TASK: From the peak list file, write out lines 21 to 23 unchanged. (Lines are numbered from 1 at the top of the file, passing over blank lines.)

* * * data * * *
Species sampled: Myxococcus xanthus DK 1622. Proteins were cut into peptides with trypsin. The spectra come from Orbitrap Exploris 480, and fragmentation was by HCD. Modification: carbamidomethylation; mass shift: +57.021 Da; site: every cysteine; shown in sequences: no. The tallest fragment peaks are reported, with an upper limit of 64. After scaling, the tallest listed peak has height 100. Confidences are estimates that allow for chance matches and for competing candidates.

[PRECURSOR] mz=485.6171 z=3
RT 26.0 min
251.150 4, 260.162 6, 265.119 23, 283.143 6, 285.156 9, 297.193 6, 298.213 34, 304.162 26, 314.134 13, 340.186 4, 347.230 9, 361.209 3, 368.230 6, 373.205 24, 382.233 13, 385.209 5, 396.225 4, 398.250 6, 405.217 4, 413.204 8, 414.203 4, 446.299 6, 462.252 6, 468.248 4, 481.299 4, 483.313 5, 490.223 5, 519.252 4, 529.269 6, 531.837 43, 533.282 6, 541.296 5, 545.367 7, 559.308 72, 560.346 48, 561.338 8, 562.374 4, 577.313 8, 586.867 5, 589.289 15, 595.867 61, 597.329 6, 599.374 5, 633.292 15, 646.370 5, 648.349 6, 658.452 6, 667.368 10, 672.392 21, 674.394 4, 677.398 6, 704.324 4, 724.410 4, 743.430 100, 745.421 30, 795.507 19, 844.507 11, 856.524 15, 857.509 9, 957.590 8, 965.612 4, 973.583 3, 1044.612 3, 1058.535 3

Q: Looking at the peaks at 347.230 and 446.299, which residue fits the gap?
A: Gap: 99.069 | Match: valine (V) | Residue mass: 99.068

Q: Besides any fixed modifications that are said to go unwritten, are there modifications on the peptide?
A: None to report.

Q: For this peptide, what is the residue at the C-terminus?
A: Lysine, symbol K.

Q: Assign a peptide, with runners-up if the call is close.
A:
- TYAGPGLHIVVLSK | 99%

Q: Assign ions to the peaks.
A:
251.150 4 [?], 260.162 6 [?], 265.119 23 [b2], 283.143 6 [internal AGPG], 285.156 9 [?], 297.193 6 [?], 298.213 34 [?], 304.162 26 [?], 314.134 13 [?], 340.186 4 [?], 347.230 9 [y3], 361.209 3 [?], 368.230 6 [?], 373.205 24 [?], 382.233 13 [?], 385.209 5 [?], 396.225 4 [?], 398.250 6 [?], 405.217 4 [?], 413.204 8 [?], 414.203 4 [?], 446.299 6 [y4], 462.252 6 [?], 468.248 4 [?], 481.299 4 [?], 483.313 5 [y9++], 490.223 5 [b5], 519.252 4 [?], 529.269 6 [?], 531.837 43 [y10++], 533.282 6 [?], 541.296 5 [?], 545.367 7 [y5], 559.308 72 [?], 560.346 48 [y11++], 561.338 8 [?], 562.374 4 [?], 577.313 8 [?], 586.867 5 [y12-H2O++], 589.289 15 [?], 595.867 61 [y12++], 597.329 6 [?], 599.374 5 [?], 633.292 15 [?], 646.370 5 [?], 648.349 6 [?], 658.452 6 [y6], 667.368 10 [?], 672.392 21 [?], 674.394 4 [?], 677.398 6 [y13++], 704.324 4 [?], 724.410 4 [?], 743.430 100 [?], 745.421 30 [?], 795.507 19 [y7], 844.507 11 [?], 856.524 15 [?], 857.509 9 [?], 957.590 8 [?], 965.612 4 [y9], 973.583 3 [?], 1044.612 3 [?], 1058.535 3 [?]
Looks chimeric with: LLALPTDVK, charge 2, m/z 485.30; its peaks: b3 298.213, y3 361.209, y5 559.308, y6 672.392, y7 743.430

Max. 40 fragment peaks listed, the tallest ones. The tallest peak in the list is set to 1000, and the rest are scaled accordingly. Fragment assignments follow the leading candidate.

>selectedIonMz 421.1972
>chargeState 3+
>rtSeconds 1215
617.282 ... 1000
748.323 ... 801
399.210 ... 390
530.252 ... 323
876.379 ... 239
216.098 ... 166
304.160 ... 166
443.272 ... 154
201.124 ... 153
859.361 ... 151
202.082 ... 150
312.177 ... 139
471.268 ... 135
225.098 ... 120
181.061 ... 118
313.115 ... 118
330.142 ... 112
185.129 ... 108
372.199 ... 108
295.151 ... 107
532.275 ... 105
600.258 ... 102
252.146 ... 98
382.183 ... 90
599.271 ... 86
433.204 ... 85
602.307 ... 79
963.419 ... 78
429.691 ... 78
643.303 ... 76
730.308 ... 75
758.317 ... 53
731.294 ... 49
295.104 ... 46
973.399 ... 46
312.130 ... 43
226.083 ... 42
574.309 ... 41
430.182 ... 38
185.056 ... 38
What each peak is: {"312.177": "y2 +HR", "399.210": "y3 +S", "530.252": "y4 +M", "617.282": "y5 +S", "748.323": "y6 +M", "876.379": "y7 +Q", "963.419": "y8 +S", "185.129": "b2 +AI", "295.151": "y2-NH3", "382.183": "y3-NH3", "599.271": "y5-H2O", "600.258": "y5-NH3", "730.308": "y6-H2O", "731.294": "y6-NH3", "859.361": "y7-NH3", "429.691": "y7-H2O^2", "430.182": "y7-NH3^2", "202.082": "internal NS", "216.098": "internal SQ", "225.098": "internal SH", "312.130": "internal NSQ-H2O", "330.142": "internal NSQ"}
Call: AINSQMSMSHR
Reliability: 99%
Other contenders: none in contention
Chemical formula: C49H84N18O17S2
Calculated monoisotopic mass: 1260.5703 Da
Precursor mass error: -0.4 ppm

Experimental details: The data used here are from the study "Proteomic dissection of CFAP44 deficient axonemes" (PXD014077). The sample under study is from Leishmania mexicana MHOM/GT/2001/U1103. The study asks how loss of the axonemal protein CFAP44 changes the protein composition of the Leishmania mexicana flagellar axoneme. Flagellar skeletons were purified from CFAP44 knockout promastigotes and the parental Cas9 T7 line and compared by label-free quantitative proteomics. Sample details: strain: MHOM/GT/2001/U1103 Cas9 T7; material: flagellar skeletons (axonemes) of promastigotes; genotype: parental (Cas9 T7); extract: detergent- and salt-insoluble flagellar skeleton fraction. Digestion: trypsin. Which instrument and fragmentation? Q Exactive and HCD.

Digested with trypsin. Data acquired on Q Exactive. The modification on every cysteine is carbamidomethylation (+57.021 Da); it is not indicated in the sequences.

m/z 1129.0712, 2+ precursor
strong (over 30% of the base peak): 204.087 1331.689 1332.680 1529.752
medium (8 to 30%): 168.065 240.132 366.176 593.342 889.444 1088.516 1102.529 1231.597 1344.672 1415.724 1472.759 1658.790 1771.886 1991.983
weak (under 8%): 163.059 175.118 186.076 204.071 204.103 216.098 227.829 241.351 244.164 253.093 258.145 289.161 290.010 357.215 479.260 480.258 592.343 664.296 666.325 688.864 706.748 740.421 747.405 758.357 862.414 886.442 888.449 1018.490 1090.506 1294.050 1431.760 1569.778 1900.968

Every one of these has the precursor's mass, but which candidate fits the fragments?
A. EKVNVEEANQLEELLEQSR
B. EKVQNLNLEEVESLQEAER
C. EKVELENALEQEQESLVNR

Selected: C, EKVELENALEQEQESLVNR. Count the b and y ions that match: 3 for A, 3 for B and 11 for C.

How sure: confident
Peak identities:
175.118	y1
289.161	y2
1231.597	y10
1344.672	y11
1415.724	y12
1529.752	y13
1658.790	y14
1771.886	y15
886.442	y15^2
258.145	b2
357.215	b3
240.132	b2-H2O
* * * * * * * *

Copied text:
>rtSeconds 1215
617.282 ... 1000
748.323 ... 801